I have attended the Ryman Auditorium, in downtown Nashville, and been witness to the music of B.B. King, Tommy Emmanuel, Victoria Justice, Dodie and the comedy of Jim Gaffigan. This year the Ryman celebrates its 130th anniversary from humble beginnings in 1892 to the Mother Church of today. Of all the incredible venues to absorb live music in Nashville nothing is better than sitting in the wooden pews of the Ryman and feeling that you are a part of this historic institution.
To mark this milestone event there will be additions to the daytime tours, community events, residencies and of course many special concerts. The Ryman Community Day will be held in May with special pre-show events and plans for the PNC plaza. Residencies are currently planned for Dwight Yoakam (Jan 19-21), Billy Strings (May 6-8) and many more to be formerly announced. Some of the major concerts will include The Beach Boys, Trace Adkins, Yola, Bonnie Raitt, Gladys Knight and the Black Pumas.
Although known for Country Music, as the former home of the Grand Ole Opry from 1943-1974, the Ryman has welcomed many different genres of music and entertainment in its long history. The first concert was held on May 4th 1892, and since then it’s stage has seen the likes of Charlie Chaplin, Harry Houdini, Martin Luther King Jr and former US President Theodore Roosevelt. Music acts that have performed there range from Sheryl Crow, Johnny Cash, Harry Styles, Patsy Cline and Garth Brooks. Virtually every show at the Ryman sells out and it typically hosts 200 shows per year and is the Number one theater for concert ticket sales worldwide per Pollstar.
The Ryman Auditorium was built by Captain Thomas G. Ryman and was originally the Union Gospel Tabernacle. What started out as a church evolved into a symbol of music and hope and a goal where every music artist eventually hoped to perform one day. Television shows and movies have been filmed inside and around the Ryman including The Johnny Cash Show, Coal Miner’s Daughter, Nashville and American Idol.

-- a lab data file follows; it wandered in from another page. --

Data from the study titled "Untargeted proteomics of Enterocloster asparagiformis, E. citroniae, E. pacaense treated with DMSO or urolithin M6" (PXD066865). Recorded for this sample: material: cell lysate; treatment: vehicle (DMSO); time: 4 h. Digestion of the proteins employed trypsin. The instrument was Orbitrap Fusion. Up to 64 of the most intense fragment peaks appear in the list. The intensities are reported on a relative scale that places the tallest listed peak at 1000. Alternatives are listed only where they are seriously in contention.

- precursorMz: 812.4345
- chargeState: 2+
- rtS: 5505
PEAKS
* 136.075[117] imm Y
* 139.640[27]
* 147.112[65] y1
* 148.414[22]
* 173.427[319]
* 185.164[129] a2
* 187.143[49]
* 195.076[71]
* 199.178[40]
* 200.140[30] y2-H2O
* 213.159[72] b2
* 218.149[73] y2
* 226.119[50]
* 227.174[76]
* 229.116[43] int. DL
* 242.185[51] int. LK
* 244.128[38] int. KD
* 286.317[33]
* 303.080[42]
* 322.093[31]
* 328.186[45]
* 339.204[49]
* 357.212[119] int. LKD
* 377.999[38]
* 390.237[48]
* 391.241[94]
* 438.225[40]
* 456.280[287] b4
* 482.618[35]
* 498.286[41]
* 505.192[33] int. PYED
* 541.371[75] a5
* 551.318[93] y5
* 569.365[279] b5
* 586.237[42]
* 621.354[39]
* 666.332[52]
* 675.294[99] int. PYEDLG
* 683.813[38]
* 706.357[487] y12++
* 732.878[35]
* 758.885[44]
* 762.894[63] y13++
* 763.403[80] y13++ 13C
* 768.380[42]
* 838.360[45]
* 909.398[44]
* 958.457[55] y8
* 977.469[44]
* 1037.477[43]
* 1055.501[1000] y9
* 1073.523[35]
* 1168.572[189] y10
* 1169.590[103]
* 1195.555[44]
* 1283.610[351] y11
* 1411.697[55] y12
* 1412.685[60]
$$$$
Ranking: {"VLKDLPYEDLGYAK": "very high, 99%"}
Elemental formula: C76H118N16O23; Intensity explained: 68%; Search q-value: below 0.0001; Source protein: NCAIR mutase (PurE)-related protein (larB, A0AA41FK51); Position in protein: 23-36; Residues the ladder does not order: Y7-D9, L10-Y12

Having stood backstage and walked on the stage to conduct interviews with artists in the past you feel a sense of reverence at the Ryman. I don’t know if it is knowing that you are standing on the same wood that legends stood and performed or of the great history that permeates the building. When I first moved to Nashville, I took my family backstage during a special Opry performance and The Riders in the Sky sang Woody’s Roundup for my daughter before they went on stage.
I highly recommend the day tours to really understand the full history of the Mother Church. They have also taken to curating excellent historical displays with instruments in cases at the top floor. Attending a concert or entertainment show is a must at the Ryman when you visit Nashville. Inside you will see statues of Roy Acuff and Minnie Pearl on a bench in conversation. Outside there are life size statues of Little Jimmy Dickens and Bill Monroe who were both influential in the popularity of the Ryman. In 2020 a statue was erected of Country Music Legend Loretta Lynn to commemorate her debut performance there 62 years ago. And of course, you should have something to remember the original founder of the Ryman with Captain Thomas Ryman watching over your entrance.
History, music, entertainment and nostalgia are all pieces of the puzzle that make the Ryman Auditorium such an architectural icon. Come celebrate the Mother Churches 130th Birthday this year, you won’t regret it!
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Editor, Maverick Magazine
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